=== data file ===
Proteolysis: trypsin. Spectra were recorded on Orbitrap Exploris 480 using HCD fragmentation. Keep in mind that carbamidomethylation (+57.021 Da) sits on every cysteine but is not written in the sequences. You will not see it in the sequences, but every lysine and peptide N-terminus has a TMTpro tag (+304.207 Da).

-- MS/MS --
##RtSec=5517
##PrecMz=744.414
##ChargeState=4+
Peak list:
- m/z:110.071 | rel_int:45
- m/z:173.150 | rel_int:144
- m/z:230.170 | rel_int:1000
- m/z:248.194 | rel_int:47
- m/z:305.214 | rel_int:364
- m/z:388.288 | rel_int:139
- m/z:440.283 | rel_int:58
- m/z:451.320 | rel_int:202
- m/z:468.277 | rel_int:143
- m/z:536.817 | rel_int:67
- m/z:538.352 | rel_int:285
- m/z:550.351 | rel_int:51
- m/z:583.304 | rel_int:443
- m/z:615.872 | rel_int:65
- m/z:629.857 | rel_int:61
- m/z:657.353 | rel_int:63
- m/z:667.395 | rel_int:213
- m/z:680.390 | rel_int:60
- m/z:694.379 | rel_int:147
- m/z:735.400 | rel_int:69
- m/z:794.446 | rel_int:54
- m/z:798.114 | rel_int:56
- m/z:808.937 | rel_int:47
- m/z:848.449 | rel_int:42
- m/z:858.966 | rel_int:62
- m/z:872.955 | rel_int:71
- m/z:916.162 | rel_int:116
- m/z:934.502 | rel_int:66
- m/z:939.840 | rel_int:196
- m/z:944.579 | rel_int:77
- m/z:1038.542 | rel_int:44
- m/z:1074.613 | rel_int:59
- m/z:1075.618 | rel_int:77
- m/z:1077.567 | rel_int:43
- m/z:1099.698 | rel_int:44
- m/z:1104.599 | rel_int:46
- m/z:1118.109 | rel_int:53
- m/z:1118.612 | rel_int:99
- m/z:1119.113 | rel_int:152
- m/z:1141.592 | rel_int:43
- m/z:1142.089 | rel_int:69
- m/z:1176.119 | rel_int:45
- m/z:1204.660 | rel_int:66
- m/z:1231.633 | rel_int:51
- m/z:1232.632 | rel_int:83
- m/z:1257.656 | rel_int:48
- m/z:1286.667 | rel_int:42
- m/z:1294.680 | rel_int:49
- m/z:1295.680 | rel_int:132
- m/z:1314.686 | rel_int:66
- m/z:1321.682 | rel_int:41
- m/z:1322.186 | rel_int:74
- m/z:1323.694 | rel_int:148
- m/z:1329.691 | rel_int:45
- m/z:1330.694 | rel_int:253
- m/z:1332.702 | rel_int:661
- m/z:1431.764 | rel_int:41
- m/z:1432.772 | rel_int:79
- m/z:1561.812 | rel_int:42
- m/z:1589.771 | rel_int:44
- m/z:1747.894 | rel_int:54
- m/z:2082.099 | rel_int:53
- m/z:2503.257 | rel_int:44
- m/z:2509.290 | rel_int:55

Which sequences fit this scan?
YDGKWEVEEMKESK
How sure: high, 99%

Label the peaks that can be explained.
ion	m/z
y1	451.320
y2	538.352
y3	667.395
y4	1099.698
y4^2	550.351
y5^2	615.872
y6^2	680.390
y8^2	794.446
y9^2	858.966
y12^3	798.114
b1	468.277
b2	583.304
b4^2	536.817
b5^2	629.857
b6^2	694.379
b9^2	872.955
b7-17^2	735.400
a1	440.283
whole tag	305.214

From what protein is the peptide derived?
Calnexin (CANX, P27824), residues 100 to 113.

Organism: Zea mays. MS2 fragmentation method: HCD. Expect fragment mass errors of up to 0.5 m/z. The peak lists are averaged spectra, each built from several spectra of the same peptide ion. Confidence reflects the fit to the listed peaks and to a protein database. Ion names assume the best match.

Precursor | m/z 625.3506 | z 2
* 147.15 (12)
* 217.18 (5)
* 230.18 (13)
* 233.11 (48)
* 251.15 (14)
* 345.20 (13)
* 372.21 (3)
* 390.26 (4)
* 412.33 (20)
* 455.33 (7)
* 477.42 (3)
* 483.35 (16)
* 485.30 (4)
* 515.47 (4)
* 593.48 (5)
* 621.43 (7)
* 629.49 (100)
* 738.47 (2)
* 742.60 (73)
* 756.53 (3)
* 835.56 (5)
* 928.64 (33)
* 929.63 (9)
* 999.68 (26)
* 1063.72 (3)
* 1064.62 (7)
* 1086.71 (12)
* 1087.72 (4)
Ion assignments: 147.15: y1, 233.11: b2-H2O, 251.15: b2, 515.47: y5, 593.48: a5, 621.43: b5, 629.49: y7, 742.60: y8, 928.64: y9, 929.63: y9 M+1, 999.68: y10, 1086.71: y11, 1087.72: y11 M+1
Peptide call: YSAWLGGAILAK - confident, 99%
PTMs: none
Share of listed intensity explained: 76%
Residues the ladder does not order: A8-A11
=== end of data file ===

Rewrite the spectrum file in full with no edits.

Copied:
Proteolysis: trypsin. Spectra were recorded on Orbitrap Exploris 480 using HCD fragmentation. Keep in mind that carbamidomethylation (+57.021 Da) sits on every cysteine but is not written in the sequences. You will not see it in the sequences, but every lysine and peptide N-terminus has a TMTpro tag (+304.207 Da).

-- MS/MS --
##RtSec=5517
##PrecMz=744.414
##ChargeState=4+
Peak list:
- m/z:110.071 | rel_int:45
- m/z:173.150 | rel_int:144
- m/z:230.170 | rel_int:1000
- m/z:248.194 | rel_int:47
- m/z:305.214 | rel_int:364
- m/z:388.288 | rel_int:139
- m/z:440.283 | rel_int:58
- m/z:451.320 | rel_int:202
- m/z:468.277 | rel_int:143
- m/z:536.817 | rel_int:67
- m/z:538.352 | rel_int:285
- m/z:550.351 | rel_int:51
- m/z:583.304 | rel_int:443
- m/z:615.872 | rel_int:65
- m/z:629.857 | rel_int:61
- m/z:657.353 | rel_int:63
- m/z:667.395 | rel_int:213
- m/z:680.390 | rel_int:60
- m/z:694.379 | rel_int:147
- m/z:735.400 | rel_int:69
- m/z:794.446 | rel_int:54
- m/z:798.114 | rel_int:56
- m/z:808.937 | rel_int:47
- m/z:848.449 | rel_int:42
- m/z:858.966 | rel_int:62
- m/z:872.955 | rel_int:71
- m/z:916.162 | rel_int:116
- m/z:934.502 | rel_int:66
- m/z:939.840 | rel_int:196
- m/z:944.579 | rel_int:77
- m/z:1038.542 | rel_int:44
- m/z:1074.613 | rel_int:59
- m/z:1075.618 | rel_int:77
- m/z:1077.567 | rel_int:43
- m/z:1099.698 | rel_int:44
- m/z:1104.599 | rel_int:46
- m/z:1118.109 | rel_int:53
- m/z:1118.612 | rel_int:99
- m/z:1119.113 | rel_int:152
- m/z:1141.592 | rel_int:43
- m/z:1142.089 | rel_int:69
- m/z:1176.119 | rel_int:45
- m/z:1204.660 | rel_int:66
- m/z:1231.633 | rel_int:51
- m/z:1232.632 | rel_int:83
- m/z:1257.656 | rel_int:48
- m/z:1286.667 | rel_int:42
- m/z:1294.680 | rel_int:49
- m/z:1295.680 | rel_int:132
- m/z:1314.686 | rel_int:66
- m/z:1321.682 | rel_int:41
- m/z:1322.186 | rel_int:74
- m/z:1323.694 | rel_int:148
- m/z:1329.691 | rel_int:45
- m/z:1330.694 | rel_int:253
- m/z:1332.702 | rel_int:661
- m/z:1431.764 | rel_int:41
- m/z:1432.772 | rel_int:79
- m/z:1561.812 | rel_int:42
- m/z:1589.771 | rel_int:44
- m/z:1747.894 | rel_int:54
- m/z:2082.099 | rel_int:53
- m/z:2503.257 | rel_int:44
- m/z:2509.290 | rel_int:55

Which sequences fit this scan?
YDGKWEVEEMKESK
How sure: high, 99%

Label the peaks that can be explained.
ion	m/z
y1	451.320
y2	538.352
y3	667.395
y4	1099.698
y4^2	550.351
y5^2	615.872
y6^2	680.390
y8^2	794.446
y9^2	858.966
y12^3	798.114
b1	468.277
b2	583.304
b4^2	536.817
b5^2	629.857
b6^2	694.379
b9^2	872.955
b7-17^2	735.400
a1	440.283
whole tag	305.214

From what protein is the peptide derived?
Calnexin (CANX, P27824), residues 100 to 113.

Organism: Zea mays. MS2 fragmentation method: HCD. Expect fragment mass errors of up to 0.5 m/z. The peak lists are averaged spectra, each built from several spectra of the same peptide ion. Confidence reflects the fit to the listed peaks and to a protein database. Ion names assume the best match.

Precursor | m/z 625.3506 | z 2
* 147.15 (12)
* 217.18 (5)
* 230.18 (13)
* 233.11 (48)
* 251.15 (14)
* 345.20 (13)
* 372.21 (3)
* 390.26 (4)
* 412.33 (20)
* 455.33 (7)
* 477.42 (3)
* 483.35 (16)
* 485.30 (4)
* 515.47 (4)
* 593.48 (5)
* 621.43 (7)
* 629.49 (100)
* 738.47 (2)
* 742.60 (73)
* 756.53 (3)
* 835.56 (5)
* 928.64 (33)
* 929.63 (9)
* 999.68 (26)
* 1063.72 (3)
* 1064.62 (7)
* 1086.71 (12)
* 1087.72 (4)
Ion assignments: 147.15: y1, 233.11: b2-H2O, 251.15: b2, 515.47: y5, 593.48: a5, 621.43: b5, 629.49: y7, 742.60: y8, 928.64: y9, 929.63: y9 M+1, 999.68: y10, 1086.71: y11, 1087.72: y11 M+1
Peptide call: YSAWLGGAILAK - confident, 99%
PTMs: none
Share of listed intensity explained: 76%
Residues the ladder does not order: A8-A11